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Charles R. Hale, Director SRH 1.310, 2300 Red River Street D0800, Austin, TX 78712 • 512.471.5551

Fall 2007


Unique Days Time Location Instructor
41810 M
3:00 PM-6:00 PM
BAT 1.104

Course Description

This course is designed to familiarize graduate students with the military's role in modern state and society. The focus is on the sociopolitical character of the armed forces. We will examine the most important issues of civil-military relations, such as why is civilian control important, what types of control arrangements are conducive to healthy civil-military relations in various types of political regimes, and in what ways do military elites respond to state policies and social movements. The class begins with eight weeks of intensive readings in order to get you grounded in the literature and help you learn to appreciate the diversity of civil-military relations in different political systems. Students will write brief (one single-spaced page) discussion proposals to facilitate debate about the readings. We will conclude with student presentations (approximately 30-minute summations of your research). The seminar paper is due at the last seminar meeting; extensions will not be given save for exceptional cases (e.g., unanticipated call-up for combat duty, debilitating illness, etc.).

Grading Policy

Grading 8 discussion proposals (2.5% each) : 20 seminar participation (including presentation of the research paper) : 20 research paper (minimum 25 pages) : 60 I will assume that as graduate students you will do the readings as assigned. I want you to immerse yourselves in the books and articles in order to be able to make critical comments during the seminar meetings. Without substantive, engaged discussion the seminar will be of little use.

The research paper is the most important requirement of this course. The paper should be minimum 25 double-spaced pages in length and should benefit from at least 25 different sources (books, articles, etc.). Extensive use of articles from the internet is discouraged (I want you to spend time in the library doing research the old-fashioned way; by reading books). The paper should be structurally sound and the argument(s) should be built to follow logical reasoning. Ideally, the paper would take advantage of some existing theory to inform its argument(s); it should be analytical and feature relatively little descriptive material (i.e., ask and answer the question "why?" rather than how?).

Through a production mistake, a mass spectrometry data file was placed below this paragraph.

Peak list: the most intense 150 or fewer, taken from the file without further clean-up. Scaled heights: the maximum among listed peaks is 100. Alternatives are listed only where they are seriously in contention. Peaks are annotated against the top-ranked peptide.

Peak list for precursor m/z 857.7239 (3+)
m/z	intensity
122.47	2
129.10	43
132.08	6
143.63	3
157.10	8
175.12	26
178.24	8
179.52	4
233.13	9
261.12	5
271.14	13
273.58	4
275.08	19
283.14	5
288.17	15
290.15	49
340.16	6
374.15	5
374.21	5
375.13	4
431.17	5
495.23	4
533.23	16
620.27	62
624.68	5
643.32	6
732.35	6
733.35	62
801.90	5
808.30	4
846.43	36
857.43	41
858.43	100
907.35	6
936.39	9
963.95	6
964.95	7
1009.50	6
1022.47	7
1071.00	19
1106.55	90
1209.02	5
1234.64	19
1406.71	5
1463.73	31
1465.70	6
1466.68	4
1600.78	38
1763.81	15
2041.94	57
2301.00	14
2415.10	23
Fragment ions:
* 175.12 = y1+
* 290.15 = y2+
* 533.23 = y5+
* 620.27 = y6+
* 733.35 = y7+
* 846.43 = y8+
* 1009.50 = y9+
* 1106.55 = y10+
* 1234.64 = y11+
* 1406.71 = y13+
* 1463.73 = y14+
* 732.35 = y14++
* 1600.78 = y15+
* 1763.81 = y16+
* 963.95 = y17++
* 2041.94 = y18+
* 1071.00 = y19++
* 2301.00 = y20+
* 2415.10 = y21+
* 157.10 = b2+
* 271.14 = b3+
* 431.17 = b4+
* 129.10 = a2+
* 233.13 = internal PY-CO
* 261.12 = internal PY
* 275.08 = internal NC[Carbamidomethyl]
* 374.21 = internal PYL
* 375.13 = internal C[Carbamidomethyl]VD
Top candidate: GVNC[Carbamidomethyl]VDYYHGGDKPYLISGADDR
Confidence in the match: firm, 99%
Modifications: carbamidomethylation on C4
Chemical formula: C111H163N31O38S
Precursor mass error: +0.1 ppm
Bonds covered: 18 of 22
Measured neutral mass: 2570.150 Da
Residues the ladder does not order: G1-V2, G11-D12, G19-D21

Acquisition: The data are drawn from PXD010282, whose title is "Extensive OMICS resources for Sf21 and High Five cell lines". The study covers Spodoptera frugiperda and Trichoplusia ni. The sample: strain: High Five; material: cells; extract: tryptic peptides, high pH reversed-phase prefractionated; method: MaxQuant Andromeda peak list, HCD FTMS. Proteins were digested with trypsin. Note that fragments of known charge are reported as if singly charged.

Readings Barany, Zoltan. Democratic Breakdown and the Decline of the Russian Military (Princeton University Press, 2007) ISBN: 0691128960 Callahan, Mary P. Making Enemies: War and State-Building in Burma (Cornell University Press, 2006) ISBN: 0801472679 Herspring, Dale R. The Pentagon And the Presidency: Civil-military Relations from FDR to George W. Bush (University Press of Kansas, 2006) ISBN: 0700614915 Feaver, Peter D. Armed Servants: Agency, Oversight, and Civil-Military Relations (Harvard University Press, 2004) ISBN: 0674017617 Frankel, Philip. Soldiers in the Storm: The Armed Forces in South Africa's Democratic Transition (Boulder, CO: Westview Press, 2000) ISBN: 081333747X Trinkunas, Harold. Crafting Civilian Control of the Military in Venezuela: A Comparative Perspective (University of North Carolina Press, 2005) ISBN: 0807856509 & and a selection of recent and classic articles. Kamrava, M. (2000): 'Military Professionalization and Civil-Military Relations in the Middle East', Political Science Quarterly 115/1, pp.67-92. ALSO: articles about Turkey, under ME countries!!! In addition, you will need to read the following: for the January 25 meeting: 1. Huntington, Samuel P. The Soldier and the State (Harvard University Press, 1957), Chapters 1-3, pp. 7-79. 2. Feaver, Peter. "The Civil-Military Problematique: Huntington, Janowitz, and the Question of Civilian Control," Armed Forces and Society, 23:2 (Winter 1996): 149-178. 3. Friedberg, Aaron. Why Didn't the United States Become a Garrison State? International Security, 16:4 (1992): 109-137. for the March 1 meeting: 1. Sigmund, Paul. Approaches to the Study of the Military in Latin America, Comparative Politics, 26:1 (October 1993): 111-122. for the March 8 meeting: 1. Rustow, Dankwart. The Army and the Founding of the Turkish Republic, World Politics, 11:4 (July 1959): 511-552. 2. Heper, Metin, and Aylin Guney. The Military and Democracy in the Third Turkish Republic, Armed Forces and Society, 22:4 (Summer 1996): 619-642. 3. Sakallioglu, Umit Cizre. The Anatomy of the Turkish Military's Political Autonomy, Comparative Politics 29:2 (January 1997): 151-166. Schedule and topics of seminar meetings January 18: A very brief introduction to the course Part I. General Issues January 25: Civilian control in an historical perspective Read: Huntington chapters, Feaver and Friedberg articles February 1: Civilian control and security Read: Desch (entire) February 8: Corporate involvement in military operations Read: Singer (entire) Part II. Case Studies February 15: Theories and practice of U.S. civil-military relations Read: Feaver (entire) February 22: Soldiers and politics in South Asia (Pakistan) Read: Haggani (entire) Research topic due! March 1 : Politics and the armed forces in Latin America Read: Pion-Berlin, ed. (entire), Sigmund article March 8 : Civil-military relations in the Middle East (Israel and Turkey) Read: van Creveld (entire), and the three articles March 15 : Spring Break March 22 : The military in Russian politics Read: Taylor (entire) April 19 - May 3: Student presentations May 3: Research paper due!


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